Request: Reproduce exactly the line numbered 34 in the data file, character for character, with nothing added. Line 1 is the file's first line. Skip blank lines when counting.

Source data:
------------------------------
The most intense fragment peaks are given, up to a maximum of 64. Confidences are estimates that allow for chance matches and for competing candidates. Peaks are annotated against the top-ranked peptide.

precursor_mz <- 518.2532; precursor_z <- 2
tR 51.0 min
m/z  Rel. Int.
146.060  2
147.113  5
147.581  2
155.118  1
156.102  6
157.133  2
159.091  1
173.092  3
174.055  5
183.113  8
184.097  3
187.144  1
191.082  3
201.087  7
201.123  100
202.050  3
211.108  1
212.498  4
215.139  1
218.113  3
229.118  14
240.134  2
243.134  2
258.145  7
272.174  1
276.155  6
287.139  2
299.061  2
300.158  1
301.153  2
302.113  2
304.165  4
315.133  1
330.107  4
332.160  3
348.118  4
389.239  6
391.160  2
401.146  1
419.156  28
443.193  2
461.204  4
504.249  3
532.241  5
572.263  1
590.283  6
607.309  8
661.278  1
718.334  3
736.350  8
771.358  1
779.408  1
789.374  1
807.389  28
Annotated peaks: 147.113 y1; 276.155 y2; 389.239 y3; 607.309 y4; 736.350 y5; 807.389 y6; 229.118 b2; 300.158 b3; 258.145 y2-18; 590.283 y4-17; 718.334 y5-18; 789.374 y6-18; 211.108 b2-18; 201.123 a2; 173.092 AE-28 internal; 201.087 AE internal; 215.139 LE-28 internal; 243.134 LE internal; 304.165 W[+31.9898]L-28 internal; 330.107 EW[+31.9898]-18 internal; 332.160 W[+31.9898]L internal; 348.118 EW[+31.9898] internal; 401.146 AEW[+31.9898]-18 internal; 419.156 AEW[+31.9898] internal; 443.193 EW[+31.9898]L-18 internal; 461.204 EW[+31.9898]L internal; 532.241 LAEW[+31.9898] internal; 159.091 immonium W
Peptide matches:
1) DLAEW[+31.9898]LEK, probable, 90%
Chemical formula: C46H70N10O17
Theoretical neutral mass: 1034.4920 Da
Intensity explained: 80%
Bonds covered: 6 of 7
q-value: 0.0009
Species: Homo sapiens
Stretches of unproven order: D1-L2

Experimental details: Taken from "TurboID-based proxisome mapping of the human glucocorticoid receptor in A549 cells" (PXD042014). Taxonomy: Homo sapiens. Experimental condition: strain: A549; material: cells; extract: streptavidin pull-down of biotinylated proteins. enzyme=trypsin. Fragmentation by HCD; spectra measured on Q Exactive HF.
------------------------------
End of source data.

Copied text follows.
301.153  2